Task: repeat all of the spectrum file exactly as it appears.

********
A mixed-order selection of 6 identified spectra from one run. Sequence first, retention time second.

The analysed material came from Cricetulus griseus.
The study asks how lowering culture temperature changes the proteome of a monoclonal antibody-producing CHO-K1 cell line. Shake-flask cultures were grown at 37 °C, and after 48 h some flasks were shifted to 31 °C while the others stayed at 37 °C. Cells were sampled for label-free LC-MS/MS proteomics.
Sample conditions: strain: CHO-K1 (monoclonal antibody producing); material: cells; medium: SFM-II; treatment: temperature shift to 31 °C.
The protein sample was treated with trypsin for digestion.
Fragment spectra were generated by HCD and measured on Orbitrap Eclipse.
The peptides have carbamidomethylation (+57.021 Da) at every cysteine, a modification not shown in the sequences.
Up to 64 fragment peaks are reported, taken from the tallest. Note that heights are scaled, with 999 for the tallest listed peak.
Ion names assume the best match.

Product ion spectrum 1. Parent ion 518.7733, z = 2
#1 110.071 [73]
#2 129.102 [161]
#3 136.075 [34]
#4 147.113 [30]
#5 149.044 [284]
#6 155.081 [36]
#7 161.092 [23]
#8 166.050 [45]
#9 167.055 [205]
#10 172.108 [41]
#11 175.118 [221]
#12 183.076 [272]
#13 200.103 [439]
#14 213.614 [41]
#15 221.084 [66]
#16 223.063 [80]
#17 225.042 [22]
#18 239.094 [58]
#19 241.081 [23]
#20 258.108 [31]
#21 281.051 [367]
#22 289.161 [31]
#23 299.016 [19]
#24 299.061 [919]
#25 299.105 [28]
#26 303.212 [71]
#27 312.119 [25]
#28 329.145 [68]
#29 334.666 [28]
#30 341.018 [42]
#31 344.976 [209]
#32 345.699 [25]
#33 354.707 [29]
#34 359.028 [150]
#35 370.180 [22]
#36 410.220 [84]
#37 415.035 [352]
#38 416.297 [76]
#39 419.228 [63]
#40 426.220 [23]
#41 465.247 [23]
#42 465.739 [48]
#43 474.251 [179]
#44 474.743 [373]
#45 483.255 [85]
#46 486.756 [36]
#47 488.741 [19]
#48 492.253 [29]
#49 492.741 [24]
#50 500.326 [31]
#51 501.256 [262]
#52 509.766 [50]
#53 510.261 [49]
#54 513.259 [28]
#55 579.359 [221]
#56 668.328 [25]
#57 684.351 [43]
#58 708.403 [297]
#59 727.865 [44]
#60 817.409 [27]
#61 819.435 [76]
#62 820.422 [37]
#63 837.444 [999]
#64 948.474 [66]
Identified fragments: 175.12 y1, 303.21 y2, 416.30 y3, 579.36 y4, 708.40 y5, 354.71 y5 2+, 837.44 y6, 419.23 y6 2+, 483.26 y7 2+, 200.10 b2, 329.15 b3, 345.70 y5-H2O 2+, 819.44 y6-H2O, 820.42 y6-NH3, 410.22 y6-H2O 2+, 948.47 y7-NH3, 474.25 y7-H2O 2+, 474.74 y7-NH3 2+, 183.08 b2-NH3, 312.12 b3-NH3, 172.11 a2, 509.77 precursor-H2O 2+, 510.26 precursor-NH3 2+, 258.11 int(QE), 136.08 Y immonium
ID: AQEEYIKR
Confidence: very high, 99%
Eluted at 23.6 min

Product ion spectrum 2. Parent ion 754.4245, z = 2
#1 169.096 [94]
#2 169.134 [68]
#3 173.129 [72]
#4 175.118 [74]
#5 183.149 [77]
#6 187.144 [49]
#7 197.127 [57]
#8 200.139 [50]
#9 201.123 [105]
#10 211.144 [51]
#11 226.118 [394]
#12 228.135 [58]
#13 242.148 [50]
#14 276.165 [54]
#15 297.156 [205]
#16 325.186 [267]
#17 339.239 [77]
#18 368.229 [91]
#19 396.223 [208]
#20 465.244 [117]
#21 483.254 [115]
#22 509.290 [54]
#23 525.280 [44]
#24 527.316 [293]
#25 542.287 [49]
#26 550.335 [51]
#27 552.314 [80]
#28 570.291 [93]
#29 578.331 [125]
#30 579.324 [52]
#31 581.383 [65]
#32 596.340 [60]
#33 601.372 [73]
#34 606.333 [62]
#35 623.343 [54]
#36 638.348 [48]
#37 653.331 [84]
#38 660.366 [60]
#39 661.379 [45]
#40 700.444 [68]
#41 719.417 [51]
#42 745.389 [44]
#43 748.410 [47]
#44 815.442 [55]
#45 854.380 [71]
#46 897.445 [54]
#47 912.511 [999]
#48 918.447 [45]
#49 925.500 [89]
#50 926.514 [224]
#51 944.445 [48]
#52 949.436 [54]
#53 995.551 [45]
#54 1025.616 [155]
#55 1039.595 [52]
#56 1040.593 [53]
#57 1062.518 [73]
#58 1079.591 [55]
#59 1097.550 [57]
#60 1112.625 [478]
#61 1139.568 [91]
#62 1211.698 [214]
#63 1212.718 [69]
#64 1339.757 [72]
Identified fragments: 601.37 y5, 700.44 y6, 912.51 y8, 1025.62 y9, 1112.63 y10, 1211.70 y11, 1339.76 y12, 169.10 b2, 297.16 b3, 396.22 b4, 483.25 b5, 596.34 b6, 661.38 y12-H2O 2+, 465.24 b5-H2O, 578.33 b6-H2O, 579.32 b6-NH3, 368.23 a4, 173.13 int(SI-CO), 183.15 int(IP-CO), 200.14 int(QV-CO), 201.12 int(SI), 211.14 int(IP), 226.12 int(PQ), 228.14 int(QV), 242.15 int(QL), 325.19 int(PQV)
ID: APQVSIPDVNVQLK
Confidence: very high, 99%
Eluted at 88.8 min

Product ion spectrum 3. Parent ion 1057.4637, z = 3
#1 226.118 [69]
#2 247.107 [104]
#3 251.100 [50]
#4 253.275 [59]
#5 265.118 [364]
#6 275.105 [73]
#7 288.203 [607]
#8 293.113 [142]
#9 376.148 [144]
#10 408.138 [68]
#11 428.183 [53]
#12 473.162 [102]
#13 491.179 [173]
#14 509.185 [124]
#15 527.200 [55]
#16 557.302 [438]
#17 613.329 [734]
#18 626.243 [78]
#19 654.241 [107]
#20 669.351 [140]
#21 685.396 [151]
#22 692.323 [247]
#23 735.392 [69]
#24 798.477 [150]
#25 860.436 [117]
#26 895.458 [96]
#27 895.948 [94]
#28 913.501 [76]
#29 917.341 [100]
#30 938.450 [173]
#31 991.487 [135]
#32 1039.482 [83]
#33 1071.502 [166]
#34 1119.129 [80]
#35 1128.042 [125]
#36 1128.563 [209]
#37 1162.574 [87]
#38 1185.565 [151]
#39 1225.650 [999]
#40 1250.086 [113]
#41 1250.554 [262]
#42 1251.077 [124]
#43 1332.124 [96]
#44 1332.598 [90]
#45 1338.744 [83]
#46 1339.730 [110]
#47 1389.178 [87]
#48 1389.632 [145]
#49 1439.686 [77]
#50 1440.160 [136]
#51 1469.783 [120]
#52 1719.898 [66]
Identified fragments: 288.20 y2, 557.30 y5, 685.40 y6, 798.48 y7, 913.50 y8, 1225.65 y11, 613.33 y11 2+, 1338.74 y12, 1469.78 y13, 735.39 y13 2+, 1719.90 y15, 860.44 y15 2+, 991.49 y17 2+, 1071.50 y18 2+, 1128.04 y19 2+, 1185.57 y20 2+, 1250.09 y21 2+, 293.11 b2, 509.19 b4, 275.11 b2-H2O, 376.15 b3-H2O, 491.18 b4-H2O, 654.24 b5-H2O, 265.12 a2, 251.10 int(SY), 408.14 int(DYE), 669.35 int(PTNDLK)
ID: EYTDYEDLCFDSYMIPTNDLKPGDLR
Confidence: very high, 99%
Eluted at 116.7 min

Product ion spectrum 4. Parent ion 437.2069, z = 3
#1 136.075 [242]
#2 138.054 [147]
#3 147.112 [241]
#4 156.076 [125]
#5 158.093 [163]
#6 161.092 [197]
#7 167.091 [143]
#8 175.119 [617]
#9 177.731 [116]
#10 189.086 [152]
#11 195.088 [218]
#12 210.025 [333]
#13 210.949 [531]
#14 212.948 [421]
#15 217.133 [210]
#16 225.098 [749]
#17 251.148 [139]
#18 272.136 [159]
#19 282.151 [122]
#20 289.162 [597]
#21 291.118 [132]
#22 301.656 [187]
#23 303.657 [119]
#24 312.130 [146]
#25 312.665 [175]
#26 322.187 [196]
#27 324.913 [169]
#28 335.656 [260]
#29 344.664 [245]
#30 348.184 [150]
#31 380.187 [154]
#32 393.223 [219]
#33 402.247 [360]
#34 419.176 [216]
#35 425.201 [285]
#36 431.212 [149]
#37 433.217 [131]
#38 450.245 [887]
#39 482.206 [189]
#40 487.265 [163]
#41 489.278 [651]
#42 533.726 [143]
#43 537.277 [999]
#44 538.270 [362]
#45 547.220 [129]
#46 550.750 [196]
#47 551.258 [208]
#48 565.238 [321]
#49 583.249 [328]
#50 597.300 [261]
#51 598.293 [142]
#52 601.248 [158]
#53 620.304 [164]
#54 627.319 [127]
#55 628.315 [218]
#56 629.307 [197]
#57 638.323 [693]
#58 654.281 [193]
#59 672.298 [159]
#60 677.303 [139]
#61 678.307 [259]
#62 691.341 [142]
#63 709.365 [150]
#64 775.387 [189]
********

A mixed-order selection of 6 identified spectra from one run. Sequence first, retention time second.

The analysed material came from Cricetulus griseus.
The study asks how lowering culture temperature changes the proteome of a monoclonal antibody-producing CHO-K1 cell line. Shake-flask cultures were grown at 37 °C, and after 48 h some flasks were shifted to 31 °C while the others stayed at 37 °C. Cells were sampled for label-free LC-MS/MS proteomics.
Sample conditions: strain: CHO-K1 (monoclonal antibody producing); material: cells; medium: SFM-II; treatment: temperature shift to 31 °C.
The protein sample was treated with trypsin for digestion.
Fragment spectra were generated by HCD and measured on Orbitrap Eclipse.
The peptides have carbamidomethylation (+57.021 Da) at every cysteine, a modification not shown in the sequences.
Up to 64 fragment peaks are reported, taken from the tallest. Note that heights are scaled, with 999 for the tallest listed peak.
Ion names assume the best match.

Product ion spectrum 1. Parent ion 518.7733, z = 2
#1 110.071 [73]
#2 129.102 [161]
#3 136.075 [34]
#4 147.113 [30]
#5 149.044 [284]
#6 155.081 [36]
#7 161.092 [23]
#8 166.050 [45]
#9 167.055 [205]
#10 172.108 [41]
#11 175.118 [221]
#12 183.076 [272]
#13 200.103 [439]
#14 213.614 [41]
#15 221.084 [66]
#16 223.063 [80]
#17 225.042 [22]
#18 239.094 [58]
#19 241.081 [23]
#20 258.108 [31]
#21 281.051 [367]
#22 289.161 [31]
#23 299.016 [19]
#24 299.061 [919]
#25 299.105 [28]
#26 303.212 [71]
#27 312.119 [25]
#28 329.145 [68]
#29 334.666 [28]
#30 341.018 [42]
#31 344.976 [209]
#32 345.699 [25]
#33 354.707 [29]
#34 359.028 [150]
#35 370.180 [22]
#36 410.220 [84]
#37 415.035 [352]
#38 416.297 [76]
#39 419.228 [63]
#40 426.220 [23]
#41 465.247 [23]
#42 465.739 [48]
#43 474.251 [179]
#44 474.743 [373]
#45 483.255 [85]
#46 486.756 [36]
#47 488.741 [19]
#48 492.253 [29]
#49 492.741 [24]
#50 500.326 [31]
#51 501.256 [262]
#52 509.766 [50]
#53 510.261 [49]
#54 513.259 [28]
#55 579.359 [221]
#56 668.328 [25]
#57 684.351 [43]
#58 708.403 [297]
#59 727.865 [44]
#60 817.409 [27]
#61 819.435 [76]
#62 820.422 [37]
#63 837.444 [999]
#64 948.474 [66]
Identified fragments: 175.12 y1, 303.21 y2, 416.30 y3, 579.36 y4, 708.40 y5, 354.71 y5 2+, 837.44 y6, 419.23 y6 2+, 483.26 y7 2+, 200.10 b2, 329.15 b3, 345.70 y5-H2O 2+, 819.44 y6-H2O, 820.42 y6-NH3, 410.22 y6-H2O 2+, 948.47 y7-NH3, 474.25 y7-H2O 2+, 474.74 y7-NH3 2+, 183.08 b2-NH3, 312.12 b3-NH3, 172.11 a2, 509.77 precursor-H2O 2+, 510.26 precursor-NH3 2+, 258.11 int(QE), 136.08 Y immonium
ID: AQEEYIKR
Confidence: very high, 99%
Eluted at 23.6 min

Product ion spectrum 2. Parent ion 754.4245, z = 2
#1 169.096 [94]
#2 169.134 [68]
#3 173.129 [72]
#4 175.118 [74]
#5 183.149 [77]
#6 187.144 [49]
#7 197.127 [57]
#8 200.139 [50]
#9 201.123 [105]
#10 211.144 [51]
#11 226.118 [394]
#12 228.135 [58]
#13 242.148 [50]
#14 276.165 [54]
#15 297.156 [205]
#16 325.186 [267]
#17 339.239 [77]
#18 368.229 [91]
#19 396.223 [208]
#20 465.244 [117]
#21 483.254 [115]
#22 509.290 [54]
#23 525.280 [44]
#24 527.316 [293]
#25 542.287 [49]
#26 550.335 [51]
#27 552.314 [80]
#28 570.291 [93]
#29 578.331 [125]
#30 579.324 [52]
#31 581.383 [65]
#32 596.340 [60]
#33 601.372 [73]
#34 606.333 [62]
#35 623.343 [54]
#36 638.348 [48]
#37 653.331 [84]
#38 660.366 [60]
#39 661.379 [45]
#40 700.444 [68]
#41 719.417 [51]
#42 745.389 [44]
#43 748.410 [47]
#44 815.442 [55]
#45 854.380 [71]
#46 897.445 [54]
#47 912.511 [999]
#48 918.447 [45]
#49 925.500 [89]
#50 926.514 [224]
#51 944.445 [48]
#52 949.436 [54]
#53 995.551 [45]
#54 1025.616 [155]
#55 1039.595 [52]
#56 1040.593 [53]
#57 1062.518 [73]
#58 1079.591 [55]
#59 1097.550 [57]
#60 1112.625 [478]
#61 1139.568 [91]
#62 1211.698 [214]
#63 1212.718 [69]
#64 1339.757 [72]
Identified fragments: 601.37 y5, 700.44 y6, 912.51 y8, 1025.62 y9, 1112.63 y10, 1211.70 y11, 1339.76 y12, 169.10 b2, 297.16 b3, 396.22 b4, 483.25 b5, 596.34 b6, 661.38 y12-H2O 2+, 465.24 b5-H2O, 578.33 b6-H2O, 579.32 b6-NH3, 368.23 a4, 173.13 int(SI-CO), 183.15 int(IP-CO), 200.14 int(QV-CO), 201.12 int(SI), 211.14 int(IP), 226.12 int(PQ), 228.14 int(QV), 242.15 int(QL), 325.19 int(PQV)
ID: APQVSIPDVNVQLK
Confidence: very high, 99%
Eluted at 88.8 min

Product ion spectrum 3. Parent ion 1057.4637, z = 3
#1 226.118 [69]
#2 247.107 [104]
#3 251.100 [50]
#4 253.275 [59]
#5 265.118 [364]
#6 275.105 [73]
#7 288.203 [607]
#8 293.113 [142]
#9 376.148 [144]
#10 408.138 [68]
#11 428.183 [53]
#12 473.162 [102]
#13 491.179 [173]
#14 509.185 [124]
#15 527.200 [55]
#16 557.302 [438]
#17 613.329 [734]
#18 626.243 [78]
#19 654.241 [107]
#20 669.351 [140]
#21 685.396 [151]
#22 692.323 [247]
#23 735.392 [69]
#24 798.477 [150]
#25 860.436 [117]
#26 895.458 [96]
#27 895.948 [94]
#28 913.501 [76]
#29 917.341 [100]
#30 938.450 [173]
#31 991.487 [135]
#32 1039.482 [83]
#33 1071.502 [166]
#34 1119.129 [80]
#35 1128.042 [125]
#36 1128.563 [209]
#37 1162.574 [87]
#38 1185.565 [151]
#39 1225.650 [999]
#40 1250.086 [113]
#41 1250.554 [262]
#42 1251.077 [124]
#43 1332.124 [96]
#44 1332.598 [90]
#45 1338.744 [83]
#46 1339.730 [110]
#47 1389.178 [87]
#48 1389.632 [145]
#49 1439.686 [77]
#50 1440.160 [136]
#51 1469.783 [120]
#52 1719.898 [66]
Identified fragments: 288.20 y2, 557.30 y5, 685.40 y6, 798.48 y7, 913.50 y8, 1225.65 y11, 613.33 y11 2+, 1338.74 y12, 1469.78 y13, 735.39 y13 2+, 1719.90 y15, 860.44 y15 2+, 991.49 y17 2+, 1071.50 y18 2+, 1128.04 y19 2+, 1185.57 y20 2+, 1250.09 y21 2+, 293.11 b2, 509.19 b4, 275.11 b2-H2O, 376.15 b3-H2O, 491.18 b4-H2O, 654.24 b5-H2O, 265.12 a2, 251.10 int(SY), 408.14 int(DYE), 669.35 int(PTNDLK)
ID: EYTDYEDLCFDSYMIPTNDLKPGDLR
Confidence: very high, 99%
Eluted at 116.7 min

Product ion spectrum 4. Parent ion 437.2069, z = 3
#1 136.075 [242]
#2 138.054 [147]
#3 147.112 [241]
#4 156.076 [125]
#5 158.093 [163]
#6 161.092 [197]
#7 167.091 [143]
#8 175.119 [617]
#9 177.731 [116]
#10 189.086 [152]
#11 195.088 [218]
#12 210.025 [333]
#13 210.949 [531]
#14 212.948 [421]
#15 217.133 [210]
#16 225.098 [749]
#17 251.148 [139]
#18 272.136 [159]
#19 282.151 [122]
#20 289.162 [597]
#21 291.118 [132]
#22 301.656 [187]
#23 303.657 [119]
#24 312.130 [146]
#25 312.665 [175]
#26 322.187 [196]
#27 324.913 [169]
#28 335.656 [260]
#29 344.664 [245]
#30 348.184 [150]
#31 380.187 [154]
#32 393.223 [219]
#33 402.247 [360]
#34 419.176 [216]
#35 425.201 [285]
#36 431.212 [149]
#37 433.217 [131]
#38 450.245 [887]
#39 482.206 [189]
#40 487.265 [163]
#41 489.278 [651]
#42 533.726 [143]
#43 537.277 [999]
#44 538.270 [362]
#45 547.220 [129]
#46 550.750 [196]
#47 551.258 [208]
#48 565.238 [321]
#49 583.249 [328]
#50 597.300 [261]
#51 598.293 [142]
#52 601.248 [158]
#53 620.304 [164]
#54 627.319 [127]
#55 628.315 [218]
#56 629.307 [197]
#57 638.323 [693]
#58 654.281 [193]
#59 672.298 [159]
#60 677.303 [139]
#61 678.307 [259]
#62 691.341 [142]
#63 709.365 [150]
#64 775.387 [189]